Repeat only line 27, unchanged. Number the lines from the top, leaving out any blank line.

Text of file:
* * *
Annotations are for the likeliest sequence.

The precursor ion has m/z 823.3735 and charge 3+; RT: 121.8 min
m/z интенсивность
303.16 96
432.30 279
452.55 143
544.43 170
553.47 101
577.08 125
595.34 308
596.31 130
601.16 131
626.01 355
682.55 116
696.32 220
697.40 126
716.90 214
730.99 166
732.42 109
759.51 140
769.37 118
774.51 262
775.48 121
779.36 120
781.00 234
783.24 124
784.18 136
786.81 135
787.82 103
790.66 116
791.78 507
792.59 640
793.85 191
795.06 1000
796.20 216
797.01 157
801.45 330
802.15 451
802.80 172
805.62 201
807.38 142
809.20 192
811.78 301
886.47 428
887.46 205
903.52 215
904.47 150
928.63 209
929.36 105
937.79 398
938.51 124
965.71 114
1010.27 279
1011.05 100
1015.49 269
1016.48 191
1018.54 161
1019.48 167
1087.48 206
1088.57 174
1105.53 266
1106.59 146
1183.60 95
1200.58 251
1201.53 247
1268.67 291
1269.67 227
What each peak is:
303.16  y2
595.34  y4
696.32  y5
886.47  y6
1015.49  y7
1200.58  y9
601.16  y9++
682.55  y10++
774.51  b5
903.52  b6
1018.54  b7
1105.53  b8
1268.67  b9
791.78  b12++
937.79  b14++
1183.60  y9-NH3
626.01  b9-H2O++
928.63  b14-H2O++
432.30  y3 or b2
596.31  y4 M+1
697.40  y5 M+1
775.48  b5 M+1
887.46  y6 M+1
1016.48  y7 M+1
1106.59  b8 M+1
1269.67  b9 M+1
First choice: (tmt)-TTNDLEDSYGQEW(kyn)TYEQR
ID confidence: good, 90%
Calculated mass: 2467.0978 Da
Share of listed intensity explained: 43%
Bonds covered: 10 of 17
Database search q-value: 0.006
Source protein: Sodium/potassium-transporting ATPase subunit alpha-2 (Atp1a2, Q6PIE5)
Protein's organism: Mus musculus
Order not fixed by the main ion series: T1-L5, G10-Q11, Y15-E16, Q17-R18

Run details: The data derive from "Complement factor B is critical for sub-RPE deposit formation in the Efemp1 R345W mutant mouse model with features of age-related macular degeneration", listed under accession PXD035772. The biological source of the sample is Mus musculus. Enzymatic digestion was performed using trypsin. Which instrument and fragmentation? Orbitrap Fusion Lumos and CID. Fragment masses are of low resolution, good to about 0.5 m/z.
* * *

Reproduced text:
784.18 136